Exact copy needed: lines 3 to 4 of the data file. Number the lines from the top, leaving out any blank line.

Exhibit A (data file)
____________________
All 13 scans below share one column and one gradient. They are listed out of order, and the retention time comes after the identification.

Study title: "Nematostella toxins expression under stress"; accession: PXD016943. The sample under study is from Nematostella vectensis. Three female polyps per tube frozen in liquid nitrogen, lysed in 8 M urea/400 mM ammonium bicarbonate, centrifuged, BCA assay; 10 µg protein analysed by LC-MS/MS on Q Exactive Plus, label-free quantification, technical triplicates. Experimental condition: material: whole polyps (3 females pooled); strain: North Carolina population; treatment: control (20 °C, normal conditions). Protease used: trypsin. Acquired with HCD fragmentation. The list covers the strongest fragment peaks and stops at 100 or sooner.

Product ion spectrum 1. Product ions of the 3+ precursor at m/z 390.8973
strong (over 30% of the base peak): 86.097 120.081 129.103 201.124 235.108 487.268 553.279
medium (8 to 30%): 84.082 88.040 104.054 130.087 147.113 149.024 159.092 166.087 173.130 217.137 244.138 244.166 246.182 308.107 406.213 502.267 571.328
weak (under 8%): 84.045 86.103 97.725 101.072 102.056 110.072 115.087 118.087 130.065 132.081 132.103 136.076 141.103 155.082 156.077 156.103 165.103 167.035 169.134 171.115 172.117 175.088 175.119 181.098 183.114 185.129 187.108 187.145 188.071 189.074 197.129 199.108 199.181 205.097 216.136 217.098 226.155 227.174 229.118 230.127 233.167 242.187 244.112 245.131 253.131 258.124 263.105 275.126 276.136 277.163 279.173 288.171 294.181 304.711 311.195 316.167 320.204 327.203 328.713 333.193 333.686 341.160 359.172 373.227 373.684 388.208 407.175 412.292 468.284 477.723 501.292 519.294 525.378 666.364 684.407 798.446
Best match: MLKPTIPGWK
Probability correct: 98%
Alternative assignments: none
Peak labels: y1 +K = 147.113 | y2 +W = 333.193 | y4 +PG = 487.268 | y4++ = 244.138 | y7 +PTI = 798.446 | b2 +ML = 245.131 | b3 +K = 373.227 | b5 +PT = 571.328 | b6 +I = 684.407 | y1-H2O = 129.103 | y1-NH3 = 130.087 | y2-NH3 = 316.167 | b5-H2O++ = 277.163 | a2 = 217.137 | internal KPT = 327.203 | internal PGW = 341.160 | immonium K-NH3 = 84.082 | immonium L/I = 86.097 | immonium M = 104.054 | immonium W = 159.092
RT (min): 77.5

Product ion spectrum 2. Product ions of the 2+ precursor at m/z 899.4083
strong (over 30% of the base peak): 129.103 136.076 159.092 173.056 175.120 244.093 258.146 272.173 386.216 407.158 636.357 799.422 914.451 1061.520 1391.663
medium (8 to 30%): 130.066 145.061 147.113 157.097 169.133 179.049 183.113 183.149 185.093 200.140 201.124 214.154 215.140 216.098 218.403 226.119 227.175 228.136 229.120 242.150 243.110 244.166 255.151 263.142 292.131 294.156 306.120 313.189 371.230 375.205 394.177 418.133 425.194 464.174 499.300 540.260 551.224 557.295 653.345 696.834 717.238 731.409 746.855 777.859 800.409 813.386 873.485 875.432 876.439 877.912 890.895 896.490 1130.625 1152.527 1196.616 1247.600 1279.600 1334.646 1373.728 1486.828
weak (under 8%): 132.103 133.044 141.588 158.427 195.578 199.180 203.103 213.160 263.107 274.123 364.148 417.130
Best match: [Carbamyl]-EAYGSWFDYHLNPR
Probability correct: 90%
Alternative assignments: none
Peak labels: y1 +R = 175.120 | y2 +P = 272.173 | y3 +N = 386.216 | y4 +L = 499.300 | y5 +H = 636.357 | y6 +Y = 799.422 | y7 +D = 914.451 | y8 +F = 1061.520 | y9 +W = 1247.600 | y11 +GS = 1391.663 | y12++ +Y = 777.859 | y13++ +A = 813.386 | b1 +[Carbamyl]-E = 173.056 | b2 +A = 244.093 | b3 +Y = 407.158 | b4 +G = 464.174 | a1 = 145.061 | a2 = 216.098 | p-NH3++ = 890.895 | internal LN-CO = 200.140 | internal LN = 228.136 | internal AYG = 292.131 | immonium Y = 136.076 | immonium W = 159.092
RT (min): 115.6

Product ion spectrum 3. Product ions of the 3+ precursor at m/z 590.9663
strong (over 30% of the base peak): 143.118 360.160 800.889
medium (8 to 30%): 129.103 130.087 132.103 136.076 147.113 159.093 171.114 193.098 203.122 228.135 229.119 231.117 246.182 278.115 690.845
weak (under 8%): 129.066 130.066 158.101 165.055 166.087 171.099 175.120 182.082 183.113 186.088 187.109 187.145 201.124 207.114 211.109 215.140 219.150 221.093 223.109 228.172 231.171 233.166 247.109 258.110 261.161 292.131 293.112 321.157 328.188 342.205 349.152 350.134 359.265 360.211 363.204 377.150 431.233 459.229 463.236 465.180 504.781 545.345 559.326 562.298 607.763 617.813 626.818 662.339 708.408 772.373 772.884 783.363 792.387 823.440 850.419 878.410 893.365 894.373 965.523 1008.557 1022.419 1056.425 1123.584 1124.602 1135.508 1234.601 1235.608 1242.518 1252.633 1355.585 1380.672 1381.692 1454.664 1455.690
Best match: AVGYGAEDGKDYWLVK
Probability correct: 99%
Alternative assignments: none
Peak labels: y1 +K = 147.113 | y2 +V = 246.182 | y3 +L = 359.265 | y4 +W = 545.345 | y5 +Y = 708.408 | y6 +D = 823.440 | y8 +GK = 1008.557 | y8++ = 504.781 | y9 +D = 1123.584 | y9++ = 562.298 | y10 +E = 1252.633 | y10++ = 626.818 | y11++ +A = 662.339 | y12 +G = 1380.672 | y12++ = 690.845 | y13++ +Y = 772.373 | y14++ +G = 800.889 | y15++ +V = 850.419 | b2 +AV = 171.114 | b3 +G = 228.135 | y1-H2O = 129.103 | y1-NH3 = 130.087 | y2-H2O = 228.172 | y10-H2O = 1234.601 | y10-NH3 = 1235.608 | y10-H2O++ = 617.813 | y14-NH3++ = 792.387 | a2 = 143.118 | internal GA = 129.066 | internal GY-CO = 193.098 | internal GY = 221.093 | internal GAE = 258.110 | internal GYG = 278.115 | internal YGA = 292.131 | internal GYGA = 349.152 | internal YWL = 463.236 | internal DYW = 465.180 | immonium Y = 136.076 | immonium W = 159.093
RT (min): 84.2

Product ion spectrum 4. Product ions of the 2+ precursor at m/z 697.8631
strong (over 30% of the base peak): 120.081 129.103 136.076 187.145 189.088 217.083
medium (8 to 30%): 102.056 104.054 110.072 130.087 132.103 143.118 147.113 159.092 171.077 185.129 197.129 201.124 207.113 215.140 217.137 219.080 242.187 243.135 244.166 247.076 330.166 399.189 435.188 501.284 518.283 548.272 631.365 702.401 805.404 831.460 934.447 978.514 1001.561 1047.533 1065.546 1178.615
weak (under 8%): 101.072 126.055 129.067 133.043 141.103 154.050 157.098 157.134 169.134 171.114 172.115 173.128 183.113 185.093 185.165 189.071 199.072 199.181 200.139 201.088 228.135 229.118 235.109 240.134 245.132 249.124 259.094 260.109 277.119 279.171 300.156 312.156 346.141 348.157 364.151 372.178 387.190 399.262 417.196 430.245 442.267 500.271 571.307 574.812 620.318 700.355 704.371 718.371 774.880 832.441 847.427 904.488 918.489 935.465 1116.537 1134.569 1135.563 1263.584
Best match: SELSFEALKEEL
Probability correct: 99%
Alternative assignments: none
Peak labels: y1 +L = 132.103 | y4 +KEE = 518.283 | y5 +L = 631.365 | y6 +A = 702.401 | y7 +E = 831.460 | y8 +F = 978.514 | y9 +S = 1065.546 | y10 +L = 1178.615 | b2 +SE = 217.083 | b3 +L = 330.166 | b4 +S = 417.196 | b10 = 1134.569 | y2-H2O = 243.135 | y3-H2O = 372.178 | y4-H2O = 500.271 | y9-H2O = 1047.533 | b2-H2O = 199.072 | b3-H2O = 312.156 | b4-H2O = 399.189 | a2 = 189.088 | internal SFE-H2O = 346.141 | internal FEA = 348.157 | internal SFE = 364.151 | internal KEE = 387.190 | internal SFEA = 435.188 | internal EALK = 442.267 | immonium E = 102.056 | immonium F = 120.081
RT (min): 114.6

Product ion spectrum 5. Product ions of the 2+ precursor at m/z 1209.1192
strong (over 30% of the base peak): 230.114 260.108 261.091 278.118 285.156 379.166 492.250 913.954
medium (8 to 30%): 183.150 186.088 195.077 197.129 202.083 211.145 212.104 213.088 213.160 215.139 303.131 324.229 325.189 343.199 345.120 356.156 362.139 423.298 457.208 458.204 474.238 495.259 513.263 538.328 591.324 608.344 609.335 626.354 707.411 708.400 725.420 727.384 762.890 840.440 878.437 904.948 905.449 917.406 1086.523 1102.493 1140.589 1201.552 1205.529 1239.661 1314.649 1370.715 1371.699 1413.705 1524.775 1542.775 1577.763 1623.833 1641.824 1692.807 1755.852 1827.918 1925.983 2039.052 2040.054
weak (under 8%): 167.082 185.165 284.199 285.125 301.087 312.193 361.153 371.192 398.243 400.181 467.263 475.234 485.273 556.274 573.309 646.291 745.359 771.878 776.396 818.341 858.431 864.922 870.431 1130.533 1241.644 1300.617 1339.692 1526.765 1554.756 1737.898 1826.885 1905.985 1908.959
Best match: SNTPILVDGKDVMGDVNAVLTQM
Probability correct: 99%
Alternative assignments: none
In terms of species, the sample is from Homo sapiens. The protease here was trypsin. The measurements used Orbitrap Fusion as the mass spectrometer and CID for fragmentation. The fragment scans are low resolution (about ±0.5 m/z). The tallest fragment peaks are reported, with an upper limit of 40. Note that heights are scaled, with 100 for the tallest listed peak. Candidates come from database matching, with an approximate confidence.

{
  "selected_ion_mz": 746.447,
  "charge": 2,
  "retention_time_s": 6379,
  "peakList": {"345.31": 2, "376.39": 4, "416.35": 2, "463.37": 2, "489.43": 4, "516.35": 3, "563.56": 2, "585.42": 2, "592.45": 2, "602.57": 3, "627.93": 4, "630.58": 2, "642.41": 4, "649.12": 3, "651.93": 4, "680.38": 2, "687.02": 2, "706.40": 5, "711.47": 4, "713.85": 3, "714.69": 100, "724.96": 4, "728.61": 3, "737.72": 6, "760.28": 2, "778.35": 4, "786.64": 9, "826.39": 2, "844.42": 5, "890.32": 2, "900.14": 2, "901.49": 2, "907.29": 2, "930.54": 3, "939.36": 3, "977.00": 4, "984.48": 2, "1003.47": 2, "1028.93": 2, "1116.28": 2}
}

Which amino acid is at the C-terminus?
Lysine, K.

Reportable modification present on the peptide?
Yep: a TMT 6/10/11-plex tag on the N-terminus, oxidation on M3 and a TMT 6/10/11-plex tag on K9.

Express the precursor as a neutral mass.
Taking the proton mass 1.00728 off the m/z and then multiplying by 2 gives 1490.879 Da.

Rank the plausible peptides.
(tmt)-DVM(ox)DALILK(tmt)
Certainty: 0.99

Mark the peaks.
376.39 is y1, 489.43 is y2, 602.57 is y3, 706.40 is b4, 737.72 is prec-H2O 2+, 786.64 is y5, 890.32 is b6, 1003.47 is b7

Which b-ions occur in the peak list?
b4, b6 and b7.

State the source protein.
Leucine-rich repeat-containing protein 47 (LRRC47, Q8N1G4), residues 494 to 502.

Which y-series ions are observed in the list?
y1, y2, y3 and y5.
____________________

Product ion spectrum 1. Product ions of the 3+ precursor at m/z 390.8973
strong (over 30% of the base peak): 86.097 120.081 129.103 201.124 235.108 487.268 553.279